SIMPLE 401(k): A guide to get started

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A SIMPLE 401(k) plan gives employees who work at small businesses a way to save for retirement that is similar to traditional plans offered by larger employers. Though there are some differences with traditional 401(k) plans, a SIMPLE 401(k) offers similar tax incentives that can help you save for retirement.

Saving for retirement is no simple task. Not only is it increasingly difficult for Americans to put enough money away for a comfortable future, but it can be confusing to navigate the many savings vehicles available.

For individuals working at small businesses, a SIMPLE 401(k) could be a great tool to help save for retirement.

What is a SIMPLE 401(k)?

“Savings incentive match plan for employees,” or SIMPLE 401(k) plans are intended to be cost-effective retirement plans offered to small businesses with 100 employees or less. With the plans, employer contributions are limited to either a dollar-for-dollar matching contribution, up to 3 percent of pay; or a non-elective contribution of 2 percent of pay for each eligible employee. No other employer contributions can be made to a SIMPLE 401(k) plan.

Taking advantage of employer contributions can be a great way to help individuals boost retirement savings. Additionally, SIMPLE 401(k)s offer safe harbor contributions, meaning employers are required to make fully vested contributions, regardless of the employee contributing or not.

How a SIMPLE 401(k) plan works

A SIMPLE 401(k) plan is very similar to how a traditional 401(k) plan works in that it allows employees to defer compensation on a pre-tax basis now to help fund retirement later. Assets contributed to the plan are able to be invested and grow tax free until you begin making withdrawals during retirement.

Who does a SIMPLE 401(k) apply to?

A SIMPLE 401(k) is for small business owners with 100 or less employees, according to the Internal Revenue Service (IRS). Employers must make contributions to employee’s plans and employees can’t be offered any other types of retirement plans, including IRAs.

In terms of employees, those who are 21 years or older and have served at least one year at the company for a total of 1,000 hours or more are eligible to enroll, depending on the plan.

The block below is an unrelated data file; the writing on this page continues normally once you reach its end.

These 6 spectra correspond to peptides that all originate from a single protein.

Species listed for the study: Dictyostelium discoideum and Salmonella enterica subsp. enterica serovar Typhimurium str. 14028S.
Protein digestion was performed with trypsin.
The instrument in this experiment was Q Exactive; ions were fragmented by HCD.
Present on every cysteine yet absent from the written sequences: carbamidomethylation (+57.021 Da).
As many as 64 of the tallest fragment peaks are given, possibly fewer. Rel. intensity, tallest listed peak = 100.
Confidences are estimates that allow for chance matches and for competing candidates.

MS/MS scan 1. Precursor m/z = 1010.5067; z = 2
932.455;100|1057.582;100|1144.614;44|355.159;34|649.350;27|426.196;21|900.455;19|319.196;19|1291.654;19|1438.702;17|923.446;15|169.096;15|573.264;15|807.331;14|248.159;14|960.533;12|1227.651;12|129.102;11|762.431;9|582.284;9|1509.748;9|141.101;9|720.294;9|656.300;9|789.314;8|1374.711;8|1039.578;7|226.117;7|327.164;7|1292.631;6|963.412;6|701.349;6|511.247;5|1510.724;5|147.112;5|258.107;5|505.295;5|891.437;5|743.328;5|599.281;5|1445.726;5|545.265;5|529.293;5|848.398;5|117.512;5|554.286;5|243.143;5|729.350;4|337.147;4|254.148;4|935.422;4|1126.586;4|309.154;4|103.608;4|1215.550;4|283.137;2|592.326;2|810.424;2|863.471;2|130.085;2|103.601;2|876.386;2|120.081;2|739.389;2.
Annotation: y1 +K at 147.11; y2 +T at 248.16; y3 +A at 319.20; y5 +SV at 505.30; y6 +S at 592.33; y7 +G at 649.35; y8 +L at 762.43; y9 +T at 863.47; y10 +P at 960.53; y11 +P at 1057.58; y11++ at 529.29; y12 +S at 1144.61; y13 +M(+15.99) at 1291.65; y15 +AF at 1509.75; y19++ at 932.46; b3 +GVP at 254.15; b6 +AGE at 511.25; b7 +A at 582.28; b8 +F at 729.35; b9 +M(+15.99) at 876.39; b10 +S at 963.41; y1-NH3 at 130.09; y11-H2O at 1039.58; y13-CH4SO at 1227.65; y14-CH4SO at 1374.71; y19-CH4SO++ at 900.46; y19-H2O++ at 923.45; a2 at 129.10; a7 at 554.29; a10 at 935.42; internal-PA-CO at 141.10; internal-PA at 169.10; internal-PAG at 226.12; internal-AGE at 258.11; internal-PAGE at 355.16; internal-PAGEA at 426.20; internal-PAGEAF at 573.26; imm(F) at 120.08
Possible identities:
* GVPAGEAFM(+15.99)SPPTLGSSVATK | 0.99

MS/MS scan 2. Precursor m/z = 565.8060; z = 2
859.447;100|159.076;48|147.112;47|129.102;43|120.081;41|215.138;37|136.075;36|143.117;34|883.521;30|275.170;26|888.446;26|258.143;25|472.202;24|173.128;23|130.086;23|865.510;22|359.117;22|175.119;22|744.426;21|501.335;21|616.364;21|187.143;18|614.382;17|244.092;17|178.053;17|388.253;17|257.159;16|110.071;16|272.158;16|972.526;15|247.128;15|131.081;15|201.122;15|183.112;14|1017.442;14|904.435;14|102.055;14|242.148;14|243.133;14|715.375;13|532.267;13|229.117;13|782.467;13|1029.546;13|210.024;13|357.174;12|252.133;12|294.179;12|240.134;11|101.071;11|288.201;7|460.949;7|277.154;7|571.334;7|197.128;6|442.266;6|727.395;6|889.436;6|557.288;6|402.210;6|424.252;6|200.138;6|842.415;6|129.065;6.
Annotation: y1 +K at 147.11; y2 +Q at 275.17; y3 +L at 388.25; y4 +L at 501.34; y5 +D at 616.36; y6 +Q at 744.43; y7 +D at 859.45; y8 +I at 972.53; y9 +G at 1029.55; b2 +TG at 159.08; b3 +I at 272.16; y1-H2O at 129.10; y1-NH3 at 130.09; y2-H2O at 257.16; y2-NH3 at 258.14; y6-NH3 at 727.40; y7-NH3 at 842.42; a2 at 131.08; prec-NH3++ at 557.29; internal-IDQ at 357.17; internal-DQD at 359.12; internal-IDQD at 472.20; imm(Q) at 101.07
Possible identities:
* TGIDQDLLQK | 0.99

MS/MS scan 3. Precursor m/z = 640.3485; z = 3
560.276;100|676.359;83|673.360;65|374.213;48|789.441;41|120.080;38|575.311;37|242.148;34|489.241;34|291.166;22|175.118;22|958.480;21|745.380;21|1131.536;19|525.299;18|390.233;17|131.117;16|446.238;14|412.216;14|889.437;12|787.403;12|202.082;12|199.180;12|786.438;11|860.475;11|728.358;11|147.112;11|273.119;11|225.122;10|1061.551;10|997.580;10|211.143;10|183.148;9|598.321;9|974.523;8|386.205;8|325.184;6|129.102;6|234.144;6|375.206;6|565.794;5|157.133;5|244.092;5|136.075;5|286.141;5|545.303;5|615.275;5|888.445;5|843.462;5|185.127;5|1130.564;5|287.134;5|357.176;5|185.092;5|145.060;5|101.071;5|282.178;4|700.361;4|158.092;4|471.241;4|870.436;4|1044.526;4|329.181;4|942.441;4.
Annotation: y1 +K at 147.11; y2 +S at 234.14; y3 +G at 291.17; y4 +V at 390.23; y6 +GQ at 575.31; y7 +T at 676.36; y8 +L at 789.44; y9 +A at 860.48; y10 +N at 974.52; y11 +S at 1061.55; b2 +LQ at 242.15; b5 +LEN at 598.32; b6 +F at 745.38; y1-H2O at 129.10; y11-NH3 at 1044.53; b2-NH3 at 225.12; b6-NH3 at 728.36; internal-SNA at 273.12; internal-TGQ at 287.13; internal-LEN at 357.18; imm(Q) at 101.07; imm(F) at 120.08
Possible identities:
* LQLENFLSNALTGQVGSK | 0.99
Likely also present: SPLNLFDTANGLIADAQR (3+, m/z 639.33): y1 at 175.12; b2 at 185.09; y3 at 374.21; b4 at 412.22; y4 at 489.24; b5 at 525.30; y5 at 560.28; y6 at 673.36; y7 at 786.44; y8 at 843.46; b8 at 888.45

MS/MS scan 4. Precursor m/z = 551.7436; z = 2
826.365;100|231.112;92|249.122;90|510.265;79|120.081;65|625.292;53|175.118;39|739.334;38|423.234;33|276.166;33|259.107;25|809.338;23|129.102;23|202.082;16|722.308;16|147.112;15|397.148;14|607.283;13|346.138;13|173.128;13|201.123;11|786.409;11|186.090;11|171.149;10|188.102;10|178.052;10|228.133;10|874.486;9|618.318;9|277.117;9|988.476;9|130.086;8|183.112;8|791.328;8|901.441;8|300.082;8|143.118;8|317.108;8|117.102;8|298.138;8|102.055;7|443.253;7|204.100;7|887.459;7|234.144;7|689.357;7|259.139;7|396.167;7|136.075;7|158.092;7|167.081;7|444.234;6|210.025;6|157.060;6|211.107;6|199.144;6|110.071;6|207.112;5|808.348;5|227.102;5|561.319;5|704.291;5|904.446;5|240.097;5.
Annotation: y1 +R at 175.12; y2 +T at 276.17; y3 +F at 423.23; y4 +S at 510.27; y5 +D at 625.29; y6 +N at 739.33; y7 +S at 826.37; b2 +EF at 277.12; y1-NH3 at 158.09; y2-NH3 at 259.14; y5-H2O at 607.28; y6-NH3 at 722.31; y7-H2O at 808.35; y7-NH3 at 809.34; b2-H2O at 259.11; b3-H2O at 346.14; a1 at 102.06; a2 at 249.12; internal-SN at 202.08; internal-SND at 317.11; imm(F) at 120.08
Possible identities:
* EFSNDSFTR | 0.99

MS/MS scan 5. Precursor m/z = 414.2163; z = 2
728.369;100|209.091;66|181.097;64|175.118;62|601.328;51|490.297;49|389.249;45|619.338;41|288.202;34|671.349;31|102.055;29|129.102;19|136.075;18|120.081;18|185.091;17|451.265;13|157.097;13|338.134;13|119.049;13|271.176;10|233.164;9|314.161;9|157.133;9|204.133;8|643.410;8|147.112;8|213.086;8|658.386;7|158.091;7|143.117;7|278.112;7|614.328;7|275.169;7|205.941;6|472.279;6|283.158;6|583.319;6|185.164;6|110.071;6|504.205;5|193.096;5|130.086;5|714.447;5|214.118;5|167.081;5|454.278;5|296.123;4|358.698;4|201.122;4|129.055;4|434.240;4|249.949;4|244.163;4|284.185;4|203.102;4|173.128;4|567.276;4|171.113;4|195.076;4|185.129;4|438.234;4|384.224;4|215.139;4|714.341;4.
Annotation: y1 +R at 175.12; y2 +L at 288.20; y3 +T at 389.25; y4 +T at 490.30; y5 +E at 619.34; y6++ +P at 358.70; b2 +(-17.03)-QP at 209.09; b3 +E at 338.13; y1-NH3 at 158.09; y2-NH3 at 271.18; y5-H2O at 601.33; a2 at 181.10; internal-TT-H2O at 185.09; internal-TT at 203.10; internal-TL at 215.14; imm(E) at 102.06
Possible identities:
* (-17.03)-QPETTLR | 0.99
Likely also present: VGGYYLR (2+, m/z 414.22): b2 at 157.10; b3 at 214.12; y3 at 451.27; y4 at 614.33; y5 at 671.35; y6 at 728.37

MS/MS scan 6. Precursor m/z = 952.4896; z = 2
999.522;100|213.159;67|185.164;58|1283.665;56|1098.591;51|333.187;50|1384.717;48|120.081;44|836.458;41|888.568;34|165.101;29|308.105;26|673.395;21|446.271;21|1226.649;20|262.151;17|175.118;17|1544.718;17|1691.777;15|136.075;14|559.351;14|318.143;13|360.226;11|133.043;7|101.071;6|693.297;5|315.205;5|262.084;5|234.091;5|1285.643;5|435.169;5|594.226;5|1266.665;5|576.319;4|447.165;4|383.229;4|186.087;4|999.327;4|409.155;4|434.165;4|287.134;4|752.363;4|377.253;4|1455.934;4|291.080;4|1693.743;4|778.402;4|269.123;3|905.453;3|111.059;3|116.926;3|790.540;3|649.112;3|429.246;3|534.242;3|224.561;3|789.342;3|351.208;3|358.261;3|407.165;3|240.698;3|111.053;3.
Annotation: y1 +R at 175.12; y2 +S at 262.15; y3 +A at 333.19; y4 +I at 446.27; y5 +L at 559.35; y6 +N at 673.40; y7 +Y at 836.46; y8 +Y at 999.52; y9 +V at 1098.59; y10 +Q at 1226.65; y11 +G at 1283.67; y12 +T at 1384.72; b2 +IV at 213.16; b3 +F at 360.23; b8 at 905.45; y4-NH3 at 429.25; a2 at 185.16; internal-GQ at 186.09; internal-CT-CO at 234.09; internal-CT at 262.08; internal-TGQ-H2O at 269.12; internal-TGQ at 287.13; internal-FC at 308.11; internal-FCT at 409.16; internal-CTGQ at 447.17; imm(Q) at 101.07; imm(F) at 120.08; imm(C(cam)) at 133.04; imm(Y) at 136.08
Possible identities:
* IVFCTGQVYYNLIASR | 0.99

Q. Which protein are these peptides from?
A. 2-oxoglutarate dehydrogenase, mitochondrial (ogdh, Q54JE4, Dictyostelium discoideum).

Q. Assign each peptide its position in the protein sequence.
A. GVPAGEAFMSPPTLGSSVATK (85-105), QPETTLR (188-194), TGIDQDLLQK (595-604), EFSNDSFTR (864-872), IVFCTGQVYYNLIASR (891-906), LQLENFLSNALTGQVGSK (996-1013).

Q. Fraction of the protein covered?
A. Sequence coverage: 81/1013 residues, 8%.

Difference between a SIMPLE 401(k) and traditional 401(k)

A SIMPLE 401(k) is similar to a regular 401(k) in terms of tax benefits — money is invested pre-tax, meaning the full value of each dollar goes into an investing portfolio.

However, a SIMPLE 401(k)’s contributions are fully vested, whereas regular 401(k)s might not have full vesting until a future date. This can be great for individuals who might not be at a job long-term (say, two years or more) but still want to take advantage of an employer-sponsored retirement plan.

Additionally, SIMPLE 401(k)s are held under less regulatory scrutiny than regular 401(k)s and are only permitted for businesses with 100 employees or less. This reduced regulation makes them less expensive for employers.

Difference between a SIMPLE 401(k) and SIMPLE IRA

Both SIMPLE 401(k)s and SIMPLE IRAs are tax-deferred retirement savings accounts, meaning they allow participants to make contributions with pre-tax dollars.

SIMPLE IRAs have different match options for employers; an employer can reduce contributions to 1 to 3 percent if they choose. Additionally, SIMPLE IRAs do not allow participants to take loans, unlike SIMPLE 401(k)s.

Both plans are for employees of small businesses only.

How to set up a SIMPLE 401(k)

A SIMPLE 401(k) can only be set up if an individual’s employer offers the plan. While it’s a great idea to enroll, individuals should be careful to read the fine print for any fees they may incur.

Chad Parks, founder and CEO of Ubiquity Retirement + Savings, and a finance veteran with more than 21 years of experience in the industry, says any type of retirement plan can come with a wide range of fees, including management, participant and administrative fees.